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bigchips
11-09-2004, 01:07 PM
Let's assume the following, and that my hole cards don't contain any of the cards in question. (please check my calculations)

1) After the flop, there is a 3 card flush on the board. What is the probability that one other player holds two flush cards?

1 - (38/47)*(38/46) = 33.2%

2) After the flop there is a pair on the board. What is the probability someone is holding at least Trips?

2/47 + 2/46 = 8.6%

3) After the flop there is a 3 card connected straight on the board (like 5 - 6 - 7). What is the probability that someone is holding a straight?

Under the above assumptions, it is possible to hold a straight by holding any of the following combinations:
8 and 9 or
8 and 4 or
4 and 3

For 8 and 9, &amp; 4 and 3 (the answer seems too high to me):
1 - (43/47) * (42/46) = 16.5% x 2 = 32.9% chance

My own thought is that the answer should really be:
(4/47) * (4/46) = .74% x 2 = 1.5% (but this seems too low)

I'm not sure how to solve for 8 and 4 because some of the numbers are already used in the above equation.

4) After the flop there is no pair on the board. What is the probability that someone flopped two pair? The flop comes (A Q 7)

If someone is holding:
A and Q or
A and 7 or
Q and 7
then they have two pair.

Any corrections / help on any of the above would be greatly welecome.

Thanks,

scandal
11-10-2004, 04:51 PM
[ QUOTE ]
Let's assume the following, and that my hole cards don't contain any of the cards in question. (please check my calculations)

1) After the flop, there is a 3 card flush on the board. What is the probability that one other player holds two flush cards?

1 - (38/47)*(38/46) = 33.2%

[/ QUOTE ]

What you were trying to calculate is the probability that the opponent has at least one of the remaining flush cards, not that he holds two (There are 10 flush cards left, so its
1 - (37/47)*(36/46) =~ 38%)

To calculate the probability that he holds two of the flush cards in the hole:

C(10,2)=45 posible starting hands with 10 remaining flush cards

C(47,2)=1081 possible starting hands when you've seen five cards.

45/1081= 4.2%

[ QUOTE ]

2) After the flop there is a pair on the board. What is the probability someone is holding at least Trips?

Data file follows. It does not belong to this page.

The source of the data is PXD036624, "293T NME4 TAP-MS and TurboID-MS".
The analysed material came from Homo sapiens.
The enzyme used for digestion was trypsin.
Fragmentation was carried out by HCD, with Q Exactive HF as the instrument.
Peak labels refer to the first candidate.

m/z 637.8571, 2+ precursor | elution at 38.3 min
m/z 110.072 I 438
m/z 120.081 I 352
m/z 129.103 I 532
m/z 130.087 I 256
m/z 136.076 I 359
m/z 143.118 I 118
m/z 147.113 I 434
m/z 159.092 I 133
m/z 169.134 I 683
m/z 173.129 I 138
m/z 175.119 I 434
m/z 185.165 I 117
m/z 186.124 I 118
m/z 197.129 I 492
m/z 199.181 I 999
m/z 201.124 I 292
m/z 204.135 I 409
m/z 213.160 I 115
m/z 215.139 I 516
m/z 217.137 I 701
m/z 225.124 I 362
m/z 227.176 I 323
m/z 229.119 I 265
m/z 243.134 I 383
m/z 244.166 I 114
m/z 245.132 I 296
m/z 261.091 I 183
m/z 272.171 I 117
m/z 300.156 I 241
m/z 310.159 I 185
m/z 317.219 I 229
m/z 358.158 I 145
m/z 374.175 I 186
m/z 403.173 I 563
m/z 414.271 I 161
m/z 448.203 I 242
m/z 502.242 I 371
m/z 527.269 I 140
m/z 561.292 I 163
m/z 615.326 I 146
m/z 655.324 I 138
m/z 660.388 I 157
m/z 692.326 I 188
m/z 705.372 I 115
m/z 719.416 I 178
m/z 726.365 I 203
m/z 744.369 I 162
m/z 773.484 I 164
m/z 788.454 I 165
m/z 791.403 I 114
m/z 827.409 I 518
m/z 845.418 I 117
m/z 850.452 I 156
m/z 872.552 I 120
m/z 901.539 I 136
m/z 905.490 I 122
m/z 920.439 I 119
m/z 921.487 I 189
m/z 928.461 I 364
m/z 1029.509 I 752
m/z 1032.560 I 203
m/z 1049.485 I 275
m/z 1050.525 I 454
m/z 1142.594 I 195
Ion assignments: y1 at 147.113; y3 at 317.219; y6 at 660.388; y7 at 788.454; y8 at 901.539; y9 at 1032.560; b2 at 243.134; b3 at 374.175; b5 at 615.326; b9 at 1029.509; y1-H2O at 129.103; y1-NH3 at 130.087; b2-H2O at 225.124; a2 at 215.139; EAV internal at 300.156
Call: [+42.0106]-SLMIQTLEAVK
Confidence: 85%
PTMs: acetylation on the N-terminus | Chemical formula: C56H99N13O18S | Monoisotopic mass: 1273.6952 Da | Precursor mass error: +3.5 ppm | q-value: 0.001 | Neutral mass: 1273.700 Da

2/47 + 2/46 = 8.6%

[/ QUOTE ]

You can't add the probabilities this way because they are not independent events. To calculate that the opponent has at least one of the two remaining cards to make trips or better:

1-(45/47)*(44/46)= 8.4%

[ QUOTE ]

3) After the flop there is a 3 card connected straight on the board (like 5 - 6 - 7). What is the probability that someone is holding a straight?

Under the above assumptions, it is possible to hold a straight by holding any of the following combinations:
8 and 9 or
8 and 4 or
4 and 3

For 8 and 9, &amp; 4 and 3 (the answer seems too high to me):
1 - (43/47) * (42/46) = 16.5% x 2 = 32.9% chance

My own thought is that the answer should really be:
(4/47) * (4/46) = .74% x 2 = 1.5% (but this seems too low)

I'm not sure how to solve for 8 and 4 because some of the numbers are already used in the above equation.

[/ QUOTE ]

Better to use combinations to figure this one out:

There are 4 cards of each rank. So there are 16 possible combinations for each pair of 9-8, 8-4 and 4-3. That makes 3*16=48 possible starting hands making a straight on the flop. As above, there are 1081 starting hands possible after the flop, so the probability is 48/1081=4.4%

[ QUOTE ]

4) After the flop there is no pair on the board. What is the probability that someone flopped two pair? The flop comes (A Q 7)

If someone is holding:
A and Q or
A and 7 or
Q and 7
then they have two pair.

Any corrections / help on any of the above would be greatly welecome.

Thanks,

[/ QUOTE ]

Calculate this just like the last example. The probability that your opponnent holds cards matching two the flop cards (3 different pairs) is 4.4%

BruceZ
11-11-2004, 10:03 AM
[ QUOTE ]
[ QUOTE ]

2) After the flop there is a pair on the board. What is the probability someone is holding at least Trips?

2/47 + 2/46 = 8.6%

[/ QUOTE ]

You can't add the probabilities this way because they are not independent events.

[/ QUOTE ]

You can't add the probabilities this way because they are not mutually exclusive events, meaning that they can both occur at the same time. Independent events would not necessarily allow us to add their probabilities, and being able to add their probabilities does not imply that the events are independent. Many people confuse these two terms, and they are completely different things.

Independence means that one event occurring does not affect the probability of the other event occurring. Independent events would allow us to multiply their probabilities to get the probability of both events occurring simultaneously. Mutually exclusive events are events that cannot both happen at the same time. Only if the events are mutually exclusive would we be able to add their probabilities to get the probability of either or both of these events occurring.

[ QUOTE ]
[ QUOTE ]

4) After the flop there is no pair on the board. What is the probability that someone flopped two pair? The flop comes (A Q 7)

If someone is holding:
A and Q or
A and 7 or
Q and 7
then they have two pair.

Any corrections / help on any of the above would be greatly welecome.

Thanks,

[/ QUOTE ]

Calculate this just like the last example. The probability that your opponent holds cards matching two the flop cards (3 different pairs) is 4.4%

[/ QUOTE ]

The answer for 2-pair is different than in the last example for a straight because 2 of the cards are already on the board. Since there are 3 cards of each rank remaining, the correct probability that a particular opponent holds 2-pair is 3*3*3/1081 = 2.5%.